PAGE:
The Breadwinner is the rare sort of animated movie whose story could feasibly translate to the realm of live action.

Unlike the fantastical escapades that most entries in this genre are centered around, it focuses on the tragically-true plight of a little girl who’s forced to pose as a boy in Taliban-controlled, and thus female-subjugated, Iraq. Though the subject is refreshingly serious for an animated tale, it may have been better served by increased reality in the form of real actors and real environments.

The hand drawn design – usually reserved for old-school fluffier fare – definitely highlights through juxtaposition the depressingly ill-suited match between this child and her surroundings. Since audiences know the typically silly yarns spun by big-screen animators, the ripped-from-the-headlines nature of The Breadwinner feels all the more raw, and thus affecting in contrast. Kids aren’t supposed to be able to handle the madness inflicted on this poor girl; instead, they should just be able to enjoy talking toys and green ogres with hearts of gold.

Paralleling Loving Vincent – another likely nominee for this year’s Academy Award for Best Animated Feature Film – the unconventional animation ultimately seems more like a cover to mask the conventionality of the narrative. If it was shot in live-action without the old school 2-D animation, The Breadwinner probably wouldn’t elicit anything more than a “been there, done that” shrug. Besides the look, very little else delves into territory not already overly-trodden by a plethora of foreign films in the 21st century.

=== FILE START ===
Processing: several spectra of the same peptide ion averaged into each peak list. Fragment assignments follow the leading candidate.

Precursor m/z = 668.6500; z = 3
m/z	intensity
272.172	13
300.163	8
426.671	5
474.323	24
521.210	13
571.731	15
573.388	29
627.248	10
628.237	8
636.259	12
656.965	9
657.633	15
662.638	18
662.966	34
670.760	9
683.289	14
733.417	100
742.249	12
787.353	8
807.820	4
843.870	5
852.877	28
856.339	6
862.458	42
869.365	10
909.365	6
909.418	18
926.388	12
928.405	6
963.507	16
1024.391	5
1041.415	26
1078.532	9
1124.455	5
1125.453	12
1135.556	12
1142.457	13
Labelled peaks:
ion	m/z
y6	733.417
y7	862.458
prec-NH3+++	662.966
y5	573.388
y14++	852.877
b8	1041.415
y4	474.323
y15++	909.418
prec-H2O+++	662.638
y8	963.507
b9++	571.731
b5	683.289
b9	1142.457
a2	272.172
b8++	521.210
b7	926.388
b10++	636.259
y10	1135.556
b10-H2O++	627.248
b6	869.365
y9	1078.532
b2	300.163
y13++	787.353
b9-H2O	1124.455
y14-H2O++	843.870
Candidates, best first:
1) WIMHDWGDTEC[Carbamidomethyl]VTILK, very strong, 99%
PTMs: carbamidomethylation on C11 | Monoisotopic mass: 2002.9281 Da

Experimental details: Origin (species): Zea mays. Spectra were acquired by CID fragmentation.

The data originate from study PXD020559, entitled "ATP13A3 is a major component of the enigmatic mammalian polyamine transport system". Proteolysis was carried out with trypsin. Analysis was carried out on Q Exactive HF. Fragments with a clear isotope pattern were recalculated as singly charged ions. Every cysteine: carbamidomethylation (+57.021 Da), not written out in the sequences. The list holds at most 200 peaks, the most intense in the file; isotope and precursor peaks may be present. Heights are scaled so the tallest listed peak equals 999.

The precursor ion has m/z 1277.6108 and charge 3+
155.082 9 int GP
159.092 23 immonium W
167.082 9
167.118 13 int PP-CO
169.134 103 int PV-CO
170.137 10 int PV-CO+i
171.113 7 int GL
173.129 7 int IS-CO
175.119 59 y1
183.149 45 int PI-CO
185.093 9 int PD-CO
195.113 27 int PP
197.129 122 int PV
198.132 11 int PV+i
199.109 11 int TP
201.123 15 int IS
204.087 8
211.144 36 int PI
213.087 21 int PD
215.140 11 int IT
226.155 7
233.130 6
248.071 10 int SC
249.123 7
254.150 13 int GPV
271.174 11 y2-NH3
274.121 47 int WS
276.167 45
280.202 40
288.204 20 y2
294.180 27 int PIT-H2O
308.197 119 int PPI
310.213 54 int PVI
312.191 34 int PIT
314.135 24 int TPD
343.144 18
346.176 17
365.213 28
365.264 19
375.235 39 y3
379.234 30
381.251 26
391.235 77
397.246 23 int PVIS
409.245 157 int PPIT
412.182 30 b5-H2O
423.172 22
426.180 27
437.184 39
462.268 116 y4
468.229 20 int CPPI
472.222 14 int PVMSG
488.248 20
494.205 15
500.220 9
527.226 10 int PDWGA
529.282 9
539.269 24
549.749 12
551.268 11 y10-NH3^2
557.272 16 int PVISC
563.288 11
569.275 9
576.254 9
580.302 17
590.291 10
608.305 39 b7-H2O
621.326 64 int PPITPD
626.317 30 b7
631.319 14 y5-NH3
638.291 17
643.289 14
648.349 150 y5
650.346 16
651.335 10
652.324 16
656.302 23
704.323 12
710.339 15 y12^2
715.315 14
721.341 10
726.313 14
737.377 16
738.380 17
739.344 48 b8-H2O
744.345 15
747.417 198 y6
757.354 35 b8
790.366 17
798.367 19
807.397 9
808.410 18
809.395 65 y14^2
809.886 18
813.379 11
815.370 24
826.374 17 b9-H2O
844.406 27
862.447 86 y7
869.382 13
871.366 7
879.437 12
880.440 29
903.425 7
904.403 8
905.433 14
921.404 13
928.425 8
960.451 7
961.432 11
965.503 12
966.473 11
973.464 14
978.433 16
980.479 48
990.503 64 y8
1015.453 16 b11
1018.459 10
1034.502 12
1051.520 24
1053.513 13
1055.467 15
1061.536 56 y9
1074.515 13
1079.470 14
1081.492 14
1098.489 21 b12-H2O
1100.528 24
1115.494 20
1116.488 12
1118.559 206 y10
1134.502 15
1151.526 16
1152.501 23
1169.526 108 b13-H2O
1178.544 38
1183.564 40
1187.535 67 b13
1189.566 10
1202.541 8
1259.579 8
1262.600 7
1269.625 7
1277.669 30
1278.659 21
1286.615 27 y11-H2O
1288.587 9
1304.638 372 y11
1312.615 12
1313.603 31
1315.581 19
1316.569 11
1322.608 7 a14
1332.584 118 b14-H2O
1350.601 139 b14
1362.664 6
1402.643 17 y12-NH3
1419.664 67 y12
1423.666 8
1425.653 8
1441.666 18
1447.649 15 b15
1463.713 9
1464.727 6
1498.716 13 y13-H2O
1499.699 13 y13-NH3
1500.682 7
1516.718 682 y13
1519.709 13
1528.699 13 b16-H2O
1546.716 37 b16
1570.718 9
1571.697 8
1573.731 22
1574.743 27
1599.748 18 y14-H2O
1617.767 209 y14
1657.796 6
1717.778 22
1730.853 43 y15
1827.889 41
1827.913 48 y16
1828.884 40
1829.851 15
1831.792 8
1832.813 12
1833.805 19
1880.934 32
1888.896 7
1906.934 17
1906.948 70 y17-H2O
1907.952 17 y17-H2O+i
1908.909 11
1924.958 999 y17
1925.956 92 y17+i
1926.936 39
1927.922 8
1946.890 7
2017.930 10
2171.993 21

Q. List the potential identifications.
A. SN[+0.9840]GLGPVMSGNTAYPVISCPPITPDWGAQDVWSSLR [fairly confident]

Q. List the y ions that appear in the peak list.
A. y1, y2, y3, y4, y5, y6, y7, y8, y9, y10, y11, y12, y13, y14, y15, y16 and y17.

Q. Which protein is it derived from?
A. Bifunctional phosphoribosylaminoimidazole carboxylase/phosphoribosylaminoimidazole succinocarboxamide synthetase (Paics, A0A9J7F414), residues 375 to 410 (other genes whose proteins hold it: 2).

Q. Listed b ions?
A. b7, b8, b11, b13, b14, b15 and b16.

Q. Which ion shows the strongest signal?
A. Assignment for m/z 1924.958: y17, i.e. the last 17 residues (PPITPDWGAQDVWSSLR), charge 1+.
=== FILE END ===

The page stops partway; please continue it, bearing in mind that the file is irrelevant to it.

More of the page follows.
Yes, the fact that it’s told in English – unlike a vast majority of these global cinema predecessors – inherently increases the mass-appeal among reading-phobic moviegoers. As does the animation, which deserves commendation alone if it means that many more kids will be exposed to such an important story that they otherwise may not be. But this heightened accessibility does not, at least for me, sufficiently offset what’s lost in the process.

Animation can bring the emotionally abstract to vivid life like few other mediums, but it also often lacks the same humanity communicated by and in the real world. Though The Breadwinner features random sequences comprised of inventively-animated flights of fancy, they really prove tangential to the narrative. Its bulk is firmly set in reality, and the story would pack a stronger punch without there being a difference between the audience’s corporeality and the movie’s animated surreality.

The Breadwinner runs up against the limits of a two-dimensional world in its attempts to tell a rich three-dimensional story.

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